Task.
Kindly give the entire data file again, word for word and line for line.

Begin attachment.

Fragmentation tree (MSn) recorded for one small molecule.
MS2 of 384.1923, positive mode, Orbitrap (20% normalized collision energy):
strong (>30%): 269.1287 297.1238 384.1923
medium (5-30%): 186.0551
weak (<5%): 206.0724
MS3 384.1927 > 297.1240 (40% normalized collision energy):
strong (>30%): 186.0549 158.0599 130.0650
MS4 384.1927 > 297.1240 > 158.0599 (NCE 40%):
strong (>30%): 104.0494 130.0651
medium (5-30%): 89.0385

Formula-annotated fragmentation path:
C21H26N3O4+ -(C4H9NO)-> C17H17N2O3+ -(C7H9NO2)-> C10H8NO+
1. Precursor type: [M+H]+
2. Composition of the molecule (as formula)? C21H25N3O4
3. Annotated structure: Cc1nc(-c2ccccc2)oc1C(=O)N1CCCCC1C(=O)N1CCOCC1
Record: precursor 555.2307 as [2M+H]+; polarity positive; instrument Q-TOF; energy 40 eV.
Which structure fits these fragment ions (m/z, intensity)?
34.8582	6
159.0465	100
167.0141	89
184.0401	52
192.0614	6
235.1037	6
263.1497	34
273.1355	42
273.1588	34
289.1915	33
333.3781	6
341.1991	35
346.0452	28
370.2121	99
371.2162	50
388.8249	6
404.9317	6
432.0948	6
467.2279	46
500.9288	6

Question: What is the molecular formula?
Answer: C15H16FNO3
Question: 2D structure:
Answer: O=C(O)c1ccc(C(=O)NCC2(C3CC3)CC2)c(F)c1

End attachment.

Fragmentation tree (MSn) recorded for one small molecule.
MS2 of 384.1923, positive mode, Orbitrap (20% normalized collision energy):
strong (>30%): 269.1287 297.1238 384.1923
medium (5-30%): 186.0551
weak (<5%): 206.0724
MS3 384.1927 > 297.1240 (40% normalized collision energy):
strong (>30%): 186.0549 158.0599 130.0650
MS4 384.1927 > 297.1240 > 158.0599 (NCE 40%):
strong (>30%): 104.0494 130.0651
medium (5-30%): 89.0385

Formula-annotated fragmentation path:
C21H26N3O4+ -(C4H9NO)-> C17H17N2O3+ -(C7H9NO2)-> C10H8NO+
1. Precursor type: [M+H]+
2. Composition of the molecule (as formula)? C21H25N3O4
3. Annotated structure: Cc1nc(-c2ccccc2)oc1C(=O)N1CCCCC1C(=O)N1CCOCC1
Record: precursor 555.2307 as [2M+H]+; polarity positive; instrument Q-TOF; energy 40 eV.
Which structure fits these fragment ions (m/z, intensity)?
34.8582	6
159.0465	100
167.0141	89
184.0401	52
192.0614	6
235.1037	6
263.1497	34
273.1355	42
273.1588	34
289.1915	33
333.3781	6
341.1991	35
346.0452	28
370.2121	99
371.2162	50
388.8249	6
404.9317	6
432.0948	6
467.2279	46
500.9288	6

Question: What is the molecular formula?
Answer: C15H16FNO3
Question: 2D structure:
Answer: O=C(O)c1ccc(C(=O)NCC2(C3CC3)CC2)c(F)c1